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Case History

Image not available. A 56-year-old woman presents with a 3-month history of anorexia and abdominal swelling. The medical history is unremarkable. A computed tomography (CT) scan of abdomen shows an ovarian mass, ascites, extensive omental cake and liver surface deposits. The ascites contains malignant cells consistent with adenocarcinoma of ovarian origin.

What evidence is there in favour of initial surgery rather than neoadjuvant chemotherapy?

What factors and/or further investigations will influence the decision to attempt surgery now?

What regimens are acceptable first-line treatments for ovarian carcinoma and on what evidence are they based?

Background

What evidence is there in favour of initial surgery rather than neoadjuvant chemotherapy?

Image not available. For women with early-stage epithelial ovarian cancer (International Federation of Gynecology and Obstetrics [FIGO] stages I and II) the primary treatment is surgery. However, most women present with advanced disease (FIGO III or IV) - like our patient, who has at least FIGO stage IIIB disease. Optimal surgery in combination with platinum-based chemotherapy confers a survival advantage in women with ovarian cancer, which is largely related to the amount of postoperative residual bulk disease. Women with minimal residual disease, following optimal cytoreduction, i.e. residual disease less than 1 cm in greatest diameter, have the best prognosis.1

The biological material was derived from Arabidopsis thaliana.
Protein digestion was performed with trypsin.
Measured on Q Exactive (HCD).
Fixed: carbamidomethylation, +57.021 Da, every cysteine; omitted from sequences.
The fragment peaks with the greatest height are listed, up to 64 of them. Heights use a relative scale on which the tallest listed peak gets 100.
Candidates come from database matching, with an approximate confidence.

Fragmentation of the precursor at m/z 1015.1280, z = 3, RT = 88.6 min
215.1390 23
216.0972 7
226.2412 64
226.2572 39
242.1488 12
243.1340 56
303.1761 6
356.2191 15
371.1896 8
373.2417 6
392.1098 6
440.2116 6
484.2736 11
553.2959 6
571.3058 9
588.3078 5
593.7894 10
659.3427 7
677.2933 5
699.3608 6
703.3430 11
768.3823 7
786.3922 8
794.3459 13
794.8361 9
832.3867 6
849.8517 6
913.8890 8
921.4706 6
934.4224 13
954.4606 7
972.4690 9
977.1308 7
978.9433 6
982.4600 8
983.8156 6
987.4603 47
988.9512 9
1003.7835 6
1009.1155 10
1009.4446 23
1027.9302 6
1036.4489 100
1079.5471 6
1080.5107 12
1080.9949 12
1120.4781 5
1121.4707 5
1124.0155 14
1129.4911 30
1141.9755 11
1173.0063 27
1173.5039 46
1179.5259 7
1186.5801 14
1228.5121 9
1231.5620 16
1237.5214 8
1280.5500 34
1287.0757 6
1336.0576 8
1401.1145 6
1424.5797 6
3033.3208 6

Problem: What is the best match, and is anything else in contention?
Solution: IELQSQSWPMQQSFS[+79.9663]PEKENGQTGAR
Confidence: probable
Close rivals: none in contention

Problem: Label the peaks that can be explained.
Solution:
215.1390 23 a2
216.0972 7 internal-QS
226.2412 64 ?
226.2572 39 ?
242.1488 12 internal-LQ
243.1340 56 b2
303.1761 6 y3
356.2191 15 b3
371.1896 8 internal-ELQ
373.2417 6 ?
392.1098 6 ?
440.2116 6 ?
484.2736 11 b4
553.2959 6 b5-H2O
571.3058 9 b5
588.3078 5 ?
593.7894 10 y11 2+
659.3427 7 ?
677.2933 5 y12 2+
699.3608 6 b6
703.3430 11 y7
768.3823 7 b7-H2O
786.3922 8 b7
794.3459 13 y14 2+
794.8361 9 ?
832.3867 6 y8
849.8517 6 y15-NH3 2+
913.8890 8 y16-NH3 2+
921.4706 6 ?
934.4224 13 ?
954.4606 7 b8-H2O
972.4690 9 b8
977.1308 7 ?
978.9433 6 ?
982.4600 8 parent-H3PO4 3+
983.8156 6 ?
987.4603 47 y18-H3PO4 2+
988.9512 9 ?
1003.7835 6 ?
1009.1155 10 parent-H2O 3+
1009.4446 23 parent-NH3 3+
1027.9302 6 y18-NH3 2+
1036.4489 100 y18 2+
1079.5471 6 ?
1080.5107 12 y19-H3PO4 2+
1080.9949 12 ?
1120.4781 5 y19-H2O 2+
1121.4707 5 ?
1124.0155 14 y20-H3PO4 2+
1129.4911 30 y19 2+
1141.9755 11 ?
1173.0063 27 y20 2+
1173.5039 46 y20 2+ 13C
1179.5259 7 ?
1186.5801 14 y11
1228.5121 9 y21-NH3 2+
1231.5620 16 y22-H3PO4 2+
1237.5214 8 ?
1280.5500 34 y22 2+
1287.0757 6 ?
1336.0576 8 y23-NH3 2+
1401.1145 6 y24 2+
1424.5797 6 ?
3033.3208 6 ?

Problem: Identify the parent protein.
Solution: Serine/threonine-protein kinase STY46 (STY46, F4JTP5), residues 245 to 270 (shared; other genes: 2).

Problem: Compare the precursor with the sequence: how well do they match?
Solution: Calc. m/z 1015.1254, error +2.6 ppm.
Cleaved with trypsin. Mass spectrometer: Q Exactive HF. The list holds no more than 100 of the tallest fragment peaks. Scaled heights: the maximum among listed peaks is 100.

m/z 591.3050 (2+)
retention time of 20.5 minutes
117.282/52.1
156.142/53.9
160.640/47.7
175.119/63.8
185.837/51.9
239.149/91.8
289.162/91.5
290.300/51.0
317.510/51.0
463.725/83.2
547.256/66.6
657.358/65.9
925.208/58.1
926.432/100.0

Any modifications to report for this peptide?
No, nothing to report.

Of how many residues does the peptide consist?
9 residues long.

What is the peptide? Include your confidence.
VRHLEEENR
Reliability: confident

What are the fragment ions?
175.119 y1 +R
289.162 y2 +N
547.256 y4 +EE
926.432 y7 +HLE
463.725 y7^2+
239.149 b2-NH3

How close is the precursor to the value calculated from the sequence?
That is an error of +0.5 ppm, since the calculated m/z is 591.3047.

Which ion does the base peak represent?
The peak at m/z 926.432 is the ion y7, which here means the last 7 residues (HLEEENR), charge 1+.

There is no definitive evidence from randomized controlled trials to support the optimal timing of surgery and chemotherapy. However, there is consensus that a 'maximal surgical effort', whatever the timing, is necessary. Primary surgery is useful for definitive staging and there are many plausible biological reasons why chemotherapy might be more effective after maximal debulking (all reviewed and further referenced by Thigpen2). Therefore primary surgery followed by chemotherapy remains the standard of care outside a clinical trial for a patient such as ours. A definitive answer for patients with advanced disease is awaited from a large prospective study (EORTC 55971) which finished recruitment in December 2006. This trial has randomized patients with IIIC and IV epithelial ovarian cancer to either neoadjuvant chemotherapy followed by surgery or primary surgery and postoperative chemotherapy.

What factors and/or further investigations will influence the decision to attempt surgery now?

Cytoreductive surgery is beneficial for women in whom the planned surgical procedure is possible in the absence of excessive morbidity. There is substantial evidence that primary chemotherapy followed by interval debulking surgery is a valid alternative in a selected group of women with advanced ovarian cancer. Therefore women in whom optimal cytoreduction is not initially possible may be treated by primary administration of systemic chemotherapy, i.e. neoadjuvant treatment, followed by later cytoreductive surgery.

Uncountable peritoneal metastases (>100), large peritoneal metastatic plaques, large volume ascites and a performance status of 2 or 3 are all relative indications for neoadjuvant chemotherapy,3–5 as are poor nutritional status or comorbidities which increase anaesthetic risk. If our patient is significantly cachectic or if full ...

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